The Courtesan of Deception
The tawaif of Lucknow was a very respected woman with total control over her body and money
Mehru Jaffer Lucknow
The character in Umrao Jaan may well be a figment of filmmaker Muzaffar Ali’s imagination, but once upon a time the medieval institution of tawaif (courtesan) was a very beautiful reality. And because the tawaif was such a beautiful reality, a large majority of the female population naturally envied her and even tried to imitate her, inspiring Majaz, one of the city’s most mesmerizing poets, to note how the doe-eyed coquettes of Lucknow were the envy of the women of Egypt, land of the legendary Cleopatra.
Much, much before Majaz, who died in 1955, and at the peak of feudal times, tawaif — from the plural taifa, Arabic for a group of people or autonomous principality — was not another word for a prostitute. Instead, the very mention of a kotha, or the first floor salon of a tawaif, conjured up images of an existence overflowing with high culture.
That occasionally some also engaged in a little sex while in a kotha was just by the way. Here it was not lust or sex that attracted men to a tawaif but the anticipation of becoming part, even for a little while, of the sensual world of creatures who were considered to be an example of perfection in flesh and blood. Particularly in those bygone days, a tawaif was much more than just a female body available for the pleasure of any man for a price.
Much before Majaz, who died in 1955, tawaif was not another word for a prostitute. Instead, the very mention of a kotha, or the first floor salon of a tawaif, conjured up images of an existence overflowing with high culture
At that time the tawaif of Lucknow was a very respected woman with total control over her body and money. This phase lasted for at least 100 years, and throughout the 18th century. This tawaif of Lucknow was less like the weepy characters of Bollywood’s Umrao Jaan or Pakeezah who spent a great deal of their lives moaning and groaning about treacherous men who failed to reciprocate their genuine love for them. This is so saccharine. This is indeed the Bollywoodization of a tawaif whose view of the world in real life, first and foremost, revolved around her capacity to teach herself to change her fate.
Contrary to Umrao Jaan-like sentiments shown on the silver screen, the typical tawaif of Lucknow did not usually care if her customers loved her, or not. This was because of the rigorous training she received in the art of deception from childhood. Apart from learning to sing, dance, appreciate poetry and make conversation, a tawaif’s entire life was spent in mastering the secret of nakhra or play-acting. Part of the trick of a tawaif’s trade was to please and to entertain as many people as possible who were foolish of heart but wealthy of pocket. The tawaif was adept at making these fools believe that her very existence depended on their allowing her to adore them. By the time she was ready to face the first man in her life, the tawaif of Lucknow was already a wizard in pretence. She acted out her love for him with such perfection that he was always cajoled into parting with much more money and gifts than he would have liked to give.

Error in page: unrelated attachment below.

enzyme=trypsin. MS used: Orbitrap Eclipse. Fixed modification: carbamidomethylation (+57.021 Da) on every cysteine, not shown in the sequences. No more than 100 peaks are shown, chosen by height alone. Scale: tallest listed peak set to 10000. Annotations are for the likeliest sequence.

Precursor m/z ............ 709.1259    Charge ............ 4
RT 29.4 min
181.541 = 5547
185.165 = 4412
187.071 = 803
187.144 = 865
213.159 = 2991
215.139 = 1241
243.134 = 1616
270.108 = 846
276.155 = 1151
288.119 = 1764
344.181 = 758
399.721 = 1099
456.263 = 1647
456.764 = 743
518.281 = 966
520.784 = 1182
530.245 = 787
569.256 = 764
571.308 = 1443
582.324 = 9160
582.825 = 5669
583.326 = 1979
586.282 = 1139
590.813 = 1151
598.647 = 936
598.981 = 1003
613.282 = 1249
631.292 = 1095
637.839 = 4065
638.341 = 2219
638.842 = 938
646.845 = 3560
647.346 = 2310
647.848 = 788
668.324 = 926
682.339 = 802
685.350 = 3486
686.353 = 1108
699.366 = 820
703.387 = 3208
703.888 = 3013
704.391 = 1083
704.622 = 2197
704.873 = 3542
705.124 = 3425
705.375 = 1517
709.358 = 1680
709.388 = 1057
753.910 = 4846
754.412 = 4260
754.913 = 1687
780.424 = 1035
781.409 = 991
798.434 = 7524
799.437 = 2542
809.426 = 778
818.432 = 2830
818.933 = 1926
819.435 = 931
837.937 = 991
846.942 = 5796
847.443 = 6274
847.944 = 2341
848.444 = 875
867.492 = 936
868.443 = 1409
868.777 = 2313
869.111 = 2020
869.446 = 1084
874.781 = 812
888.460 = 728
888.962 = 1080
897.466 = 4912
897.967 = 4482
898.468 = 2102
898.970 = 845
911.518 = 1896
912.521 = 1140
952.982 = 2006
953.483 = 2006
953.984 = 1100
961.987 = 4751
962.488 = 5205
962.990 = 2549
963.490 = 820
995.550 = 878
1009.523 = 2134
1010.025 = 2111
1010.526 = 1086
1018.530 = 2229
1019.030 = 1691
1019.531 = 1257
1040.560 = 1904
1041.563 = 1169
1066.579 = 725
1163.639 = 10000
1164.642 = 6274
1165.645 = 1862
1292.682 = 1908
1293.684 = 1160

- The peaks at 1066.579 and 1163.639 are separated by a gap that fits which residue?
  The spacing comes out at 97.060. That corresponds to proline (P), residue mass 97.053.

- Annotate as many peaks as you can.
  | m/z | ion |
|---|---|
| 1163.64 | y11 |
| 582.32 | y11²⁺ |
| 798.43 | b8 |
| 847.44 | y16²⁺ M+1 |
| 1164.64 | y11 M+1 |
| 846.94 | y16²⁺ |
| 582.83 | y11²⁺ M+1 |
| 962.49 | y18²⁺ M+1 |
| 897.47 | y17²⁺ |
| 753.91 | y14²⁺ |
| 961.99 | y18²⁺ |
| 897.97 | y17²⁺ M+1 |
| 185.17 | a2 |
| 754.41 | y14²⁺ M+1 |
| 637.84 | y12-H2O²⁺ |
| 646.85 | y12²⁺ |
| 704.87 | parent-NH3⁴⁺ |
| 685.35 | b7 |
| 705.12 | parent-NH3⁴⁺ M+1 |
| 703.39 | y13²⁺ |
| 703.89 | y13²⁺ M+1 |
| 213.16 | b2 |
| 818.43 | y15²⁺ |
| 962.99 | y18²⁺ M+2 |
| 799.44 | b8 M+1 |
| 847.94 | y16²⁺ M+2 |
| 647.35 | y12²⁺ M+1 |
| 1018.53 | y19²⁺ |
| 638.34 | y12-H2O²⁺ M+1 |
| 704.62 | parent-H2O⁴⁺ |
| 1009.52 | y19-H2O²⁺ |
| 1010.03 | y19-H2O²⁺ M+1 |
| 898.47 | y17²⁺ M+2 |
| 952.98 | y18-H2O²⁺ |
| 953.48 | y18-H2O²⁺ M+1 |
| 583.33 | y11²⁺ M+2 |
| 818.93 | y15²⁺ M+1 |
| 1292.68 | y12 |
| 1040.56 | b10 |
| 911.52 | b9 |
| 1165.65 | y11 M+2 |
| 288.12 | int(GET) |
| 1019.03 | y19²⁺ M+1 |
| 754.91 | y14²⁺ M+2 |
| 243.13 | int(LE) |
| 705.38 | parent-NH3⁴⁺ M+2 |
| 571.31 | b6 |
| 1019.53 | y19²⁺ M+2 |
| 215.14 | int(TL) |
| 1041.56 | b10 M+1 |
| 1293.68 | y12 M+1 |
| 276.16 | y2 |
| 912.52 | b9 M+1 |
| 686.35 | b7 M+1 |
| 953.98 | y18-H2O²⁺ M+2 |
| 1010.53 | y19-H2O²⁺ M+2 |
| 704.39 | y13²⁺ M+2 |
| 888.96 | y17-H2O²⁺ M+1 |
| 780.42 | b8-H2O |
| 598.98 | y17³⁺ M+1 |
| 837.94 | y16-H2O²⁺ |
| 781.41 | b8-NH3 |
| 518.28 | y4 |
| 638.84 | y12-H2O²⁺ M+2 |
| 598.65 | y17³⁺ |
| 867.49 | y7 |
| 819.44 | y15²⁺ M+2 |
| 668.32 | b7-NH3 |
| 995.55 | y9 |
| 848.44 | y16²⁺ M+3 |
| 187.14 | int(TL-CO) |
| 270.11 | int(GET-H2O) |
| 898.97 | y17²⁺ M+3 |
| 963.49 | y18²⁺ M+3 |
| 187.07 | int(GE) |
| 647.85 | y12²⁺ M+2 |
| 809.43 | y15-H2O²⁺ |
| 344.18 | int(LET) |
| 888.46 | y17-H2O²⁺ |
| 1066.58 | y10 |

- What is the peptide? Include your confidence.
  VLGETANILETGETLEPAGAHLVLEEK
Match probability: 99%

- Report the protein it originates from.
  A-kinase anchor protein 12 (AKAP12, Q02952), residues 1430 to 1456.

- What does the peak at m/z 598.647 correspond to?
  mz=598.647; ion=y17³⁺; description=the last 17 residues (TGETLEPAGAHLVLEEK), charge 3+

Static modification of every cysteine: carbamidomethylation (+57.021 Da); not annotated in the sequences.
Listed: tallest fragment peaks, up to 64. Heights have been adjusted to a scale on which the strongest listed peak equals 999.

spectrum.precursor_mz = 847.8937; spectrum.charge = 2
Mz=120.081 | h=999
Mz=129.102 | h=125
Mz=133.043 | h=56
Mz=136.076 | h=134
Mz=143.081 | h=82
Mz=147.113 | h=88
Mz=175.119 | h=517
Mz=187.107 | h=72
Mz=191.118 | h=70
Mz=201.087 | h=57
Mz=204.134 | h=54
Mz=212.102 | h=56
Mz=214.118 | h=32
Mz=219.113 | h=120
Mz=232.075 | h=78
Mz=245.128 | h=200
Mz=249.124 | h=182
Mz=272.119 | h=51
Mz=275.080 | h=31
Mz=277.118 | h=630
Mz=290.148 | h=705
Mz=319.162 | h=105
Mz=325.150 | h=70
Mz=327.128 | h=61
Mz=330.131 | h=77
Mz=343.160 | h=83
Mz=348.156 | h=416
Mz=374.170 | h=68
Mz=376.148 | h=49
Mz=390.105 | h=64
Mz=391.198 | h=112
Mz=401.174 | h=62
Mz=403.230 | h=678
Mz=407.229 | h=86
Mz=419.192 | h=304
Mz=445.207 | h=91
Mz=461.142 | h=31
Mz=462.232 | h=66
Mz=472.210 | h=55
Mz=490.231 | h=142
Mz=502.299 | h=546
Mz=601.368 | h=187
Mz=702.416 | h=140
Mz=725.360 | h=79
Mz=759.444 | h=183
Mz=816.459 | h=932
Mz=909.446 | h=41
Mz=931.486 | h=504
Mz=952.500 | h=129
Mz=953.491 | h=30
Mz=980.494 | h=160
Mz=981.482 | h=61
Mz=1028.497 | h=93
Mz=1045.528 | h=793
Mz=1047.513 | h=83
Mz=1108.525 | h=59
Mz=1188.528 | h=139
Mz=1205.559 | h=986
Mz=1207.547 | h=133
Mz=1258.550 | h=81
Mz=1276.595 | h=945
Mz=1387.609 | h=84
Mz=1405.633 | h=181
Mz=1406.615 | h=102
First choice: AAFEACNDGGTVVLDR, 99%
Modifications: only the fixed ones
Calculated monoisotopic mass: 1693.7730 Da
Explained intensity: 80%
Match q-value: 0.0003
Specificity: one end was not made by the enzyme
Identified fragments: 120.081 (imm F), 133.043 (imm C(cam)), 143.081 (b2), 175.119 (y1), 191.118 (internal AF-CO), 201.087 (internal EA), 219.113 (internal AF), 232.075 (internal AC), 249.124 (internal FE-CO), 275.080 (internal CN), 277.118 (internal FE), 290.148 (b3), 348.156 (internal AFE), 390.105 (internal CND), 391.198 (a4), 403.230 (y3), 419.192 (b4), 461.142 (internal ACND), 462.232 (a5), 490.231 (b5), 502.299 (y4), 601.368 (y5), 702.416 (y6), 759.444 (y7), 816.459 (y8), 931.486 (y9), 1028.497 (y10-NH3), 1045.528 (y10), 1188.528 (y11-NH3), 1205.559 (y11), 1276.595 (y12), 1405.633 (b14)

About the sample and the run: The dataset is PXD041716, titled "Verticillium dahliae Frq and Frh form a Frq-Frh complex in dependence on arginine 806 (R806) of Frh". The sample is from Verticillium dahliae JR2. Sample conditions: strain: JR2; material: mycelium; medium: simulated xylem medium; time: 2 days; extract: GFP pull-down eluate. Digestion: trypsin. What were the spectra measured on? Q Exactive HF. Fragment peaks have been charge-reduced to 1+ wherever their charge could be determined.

A historian of Lucknow origin, Veena Oldenberg, writes in Lifestyle as Resistance: The Case of the Courtesans that the avowed and unabashed purpose of a tawaif was to amass a tidy fortune as early in her career as possible so that she could invest the surplus income in properties or enterprises and retire comfortably by the age of 35 or so.
“To achieve their material ambitions they used, in addition to their exorbitant charges, an arsenal of devious routines that make up the hidden text of an evening’s entertainment. These are subtly deployed to bargain, cajole and to extort extra cash or kind from their unsuspecting clients. Some of these are learnt, some invented, some even improvised, but nuances are refigured with care to suit the temperament of a client or the mood of the moment to appear spontaneous. Repeated rehearsals by the trainee are evaluated by the adept tawaif, until no trace of the pretense is discernible,” writes Oldenberg, who interviewed about 30 tawaifs in Lucknow between 1976 and 1987.
It was always the tawaif who, after some intensive research, chose the men she thought were worthy enough for her to milk. Those men who did not qualify were not allowed into a kotha and the chosen ones were made into such pulp that poets like Faiz Ahmad Faiz would later express the plight of a lover by pointing to the lonely man who was on his way to end a night of grief after having lost both the worlds in a game of love.
The powerless heart of the same poet would swell and surge, he says, after a chance glance carelessly thrown his way which was accompanied by her absent-minded smile. So out of his mind is poet Ahmad Faraz that he begs her to return anyway, even if it is to torment his heart. Just come, pleads the poet, even if it means to leave him once again.
The way we know the ghazal, or the Persian love song, today, is largely due to the tawaif and her contribution in shaping the culture of the courts she was so closely associated with. She used the Indian language of Urdu to entertain instead of Persian. And, inspired by her presence, the ghazal written in Lucknow even took on a very local colour and held much more meaning for the emotions and lives of people living here.